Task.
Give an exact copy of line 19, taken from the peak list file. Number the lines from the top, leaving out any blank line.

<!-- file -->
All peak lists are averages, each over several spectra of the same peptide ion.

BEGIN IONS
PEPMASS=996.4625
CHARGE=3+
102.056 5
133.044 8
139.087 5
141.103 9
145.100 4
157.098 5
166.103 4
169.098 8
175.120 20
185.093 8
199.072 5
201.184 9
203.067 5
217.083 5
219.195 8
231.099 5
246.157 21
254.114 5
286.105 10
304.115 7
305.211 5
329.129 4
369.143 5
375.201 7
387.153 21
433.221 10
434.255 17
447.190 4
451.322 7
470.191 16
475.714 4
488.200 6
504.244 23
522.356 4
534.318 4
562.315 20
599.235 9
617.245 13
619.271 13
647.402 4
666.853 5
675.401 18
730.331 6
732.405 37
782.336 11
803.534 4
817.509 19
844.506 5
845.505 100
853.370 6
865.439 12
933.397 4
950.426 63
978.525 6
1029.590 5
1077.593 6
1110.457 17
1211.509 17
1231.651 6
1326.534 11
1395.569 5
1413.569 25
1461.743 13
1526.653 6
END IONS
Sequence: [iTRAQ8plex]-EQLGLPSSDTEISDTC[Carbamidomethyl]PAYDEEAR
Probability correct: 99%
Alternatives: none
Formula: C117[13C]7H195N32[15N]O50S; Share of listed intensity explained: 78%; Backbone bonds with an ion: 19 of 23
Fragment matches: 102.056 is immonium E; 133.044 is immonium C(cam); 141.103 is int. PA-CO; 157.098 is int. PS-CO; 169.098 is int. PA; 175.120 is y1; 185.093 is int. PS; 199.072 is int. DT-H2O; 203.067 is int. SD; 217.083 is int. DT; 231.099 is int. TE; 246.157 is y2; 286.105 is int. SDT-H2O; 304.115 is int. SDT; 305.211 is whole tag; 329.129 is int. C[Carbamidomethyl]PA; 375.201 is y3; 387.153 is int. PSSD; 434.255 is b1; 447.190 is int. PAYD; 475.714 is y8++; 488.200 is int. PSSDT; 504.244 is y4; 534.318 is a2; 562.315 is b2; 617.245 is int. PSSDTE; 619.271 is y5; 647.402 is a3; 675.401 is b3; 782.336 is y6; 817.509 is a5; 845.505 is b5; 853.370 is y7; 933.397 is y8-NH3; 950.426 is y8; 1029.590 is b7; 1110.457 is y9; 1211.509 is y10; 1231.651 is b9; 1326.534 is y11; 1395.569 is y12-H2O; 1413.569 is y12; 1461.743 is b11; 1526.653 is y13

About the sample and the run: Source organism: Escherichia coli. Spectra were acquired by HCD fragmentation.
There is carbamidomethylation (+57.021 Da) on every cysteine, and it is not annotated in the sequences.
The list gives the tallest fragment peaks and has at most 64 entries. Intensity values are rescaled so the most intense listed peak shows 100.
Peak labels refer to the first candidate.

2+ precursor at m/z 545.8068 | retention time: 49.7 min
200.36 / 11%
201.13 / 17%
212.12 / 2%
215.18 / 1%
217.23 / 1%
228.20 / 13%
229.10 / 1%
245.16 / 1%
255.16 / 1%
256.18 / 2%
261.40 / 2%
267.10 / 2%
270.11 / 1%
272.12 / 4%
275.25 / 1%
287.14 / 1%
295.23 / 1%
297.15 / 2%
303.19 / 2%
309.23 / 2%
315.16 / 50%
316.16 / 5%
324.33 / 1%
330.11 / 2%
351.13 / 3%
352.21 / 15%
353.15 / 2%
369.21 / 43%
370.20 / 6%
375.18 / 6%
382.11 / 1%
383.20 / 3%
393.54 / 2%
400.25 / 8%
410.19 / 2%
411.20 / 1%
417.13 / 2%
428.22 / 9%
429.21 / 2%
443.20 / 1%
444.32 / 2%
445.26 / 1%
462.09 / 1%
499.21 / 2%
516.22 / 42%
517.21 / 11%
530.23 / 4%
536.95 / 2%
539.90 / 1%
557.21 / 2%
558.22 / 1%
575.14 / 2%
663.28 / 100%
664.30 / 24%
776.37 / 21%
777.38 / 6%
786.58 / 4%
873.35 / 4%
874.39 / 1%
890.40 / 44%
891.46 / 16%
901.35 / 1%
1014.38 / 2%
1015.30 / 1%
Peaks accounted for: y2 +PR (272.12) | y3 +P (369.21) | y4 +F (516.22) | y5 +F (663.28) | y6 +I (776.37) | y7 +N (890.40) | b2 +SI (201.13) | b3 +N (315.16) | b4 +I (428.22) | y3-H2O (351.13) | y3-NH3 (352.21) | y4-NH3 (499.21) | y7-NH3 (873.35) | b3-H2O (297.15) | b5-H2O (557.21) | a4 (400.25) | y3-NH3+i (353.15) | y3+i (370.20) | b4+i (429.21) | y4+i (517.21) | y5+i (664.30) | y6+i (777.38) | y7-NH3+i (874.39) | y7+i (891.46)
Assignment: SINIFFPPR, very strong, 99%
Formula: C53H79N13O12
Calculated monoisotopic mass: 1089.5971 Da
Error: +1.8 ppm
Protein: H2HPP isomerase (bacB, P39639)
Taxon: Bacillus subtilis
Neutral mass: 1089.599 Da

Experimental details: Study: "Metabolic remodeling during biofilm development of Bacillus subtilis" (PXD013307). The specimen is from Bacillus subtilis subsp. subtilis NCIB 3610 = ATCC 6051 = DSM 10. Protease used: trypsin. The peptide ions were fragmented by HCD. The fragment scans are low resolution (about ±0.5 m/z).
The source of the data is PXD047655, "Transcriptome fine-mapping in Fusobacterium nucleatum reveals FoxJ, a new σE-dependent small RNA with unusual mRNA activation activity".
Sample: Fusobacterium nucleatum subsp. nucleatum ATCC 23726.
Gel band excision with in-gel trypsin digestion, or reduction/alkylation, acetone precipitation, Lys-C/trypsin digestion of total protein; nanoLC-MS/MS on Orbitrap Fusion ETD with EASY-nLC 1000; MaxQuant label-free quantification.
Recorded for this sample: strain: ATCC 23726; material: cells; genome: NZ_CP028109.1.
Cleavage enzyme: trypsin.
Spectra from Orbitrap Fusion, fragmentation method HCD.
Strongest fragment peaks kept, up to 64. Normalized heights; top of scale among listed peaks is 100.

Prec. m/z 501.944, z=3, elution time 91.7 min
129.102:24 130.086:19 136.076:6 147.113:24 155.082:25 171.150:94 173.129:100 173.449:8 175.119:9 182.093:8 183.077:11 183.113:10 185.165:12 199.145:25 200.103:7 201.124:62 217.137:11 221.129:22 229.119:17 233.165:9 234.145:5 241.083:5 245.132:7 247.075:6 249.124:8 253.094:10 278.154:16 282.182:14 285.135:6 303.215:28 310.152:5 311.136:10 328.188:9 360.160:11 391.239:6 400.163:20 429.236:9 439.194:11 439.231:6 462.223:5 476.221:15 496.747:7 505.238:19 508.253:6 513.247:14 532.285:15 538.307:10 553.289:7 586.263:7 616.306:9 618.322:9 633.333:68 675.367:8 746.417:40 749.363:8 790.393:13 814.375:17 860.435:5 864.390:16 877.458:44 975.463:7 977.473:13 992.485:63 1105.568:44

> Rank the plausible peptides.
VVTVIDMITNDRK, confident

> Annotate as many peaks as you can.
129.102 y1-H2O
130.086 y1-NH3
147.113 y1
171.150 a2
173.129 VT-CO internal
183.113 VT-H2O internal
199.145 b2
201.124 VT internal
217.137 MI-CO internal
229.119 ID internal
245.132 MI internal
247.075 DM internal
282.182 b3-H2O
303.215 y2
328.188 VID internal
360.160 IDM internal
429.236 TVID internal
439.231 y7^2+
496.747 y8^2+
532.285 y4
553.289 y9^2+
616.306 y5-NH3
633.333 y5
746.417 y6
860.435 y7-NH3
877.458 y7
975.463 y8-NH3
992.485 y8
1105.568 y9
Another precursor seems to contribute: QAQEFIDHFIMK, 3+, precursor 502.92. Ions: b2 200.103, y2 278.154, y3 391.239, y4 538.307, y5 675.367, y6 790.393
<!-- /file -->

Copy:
219.195 8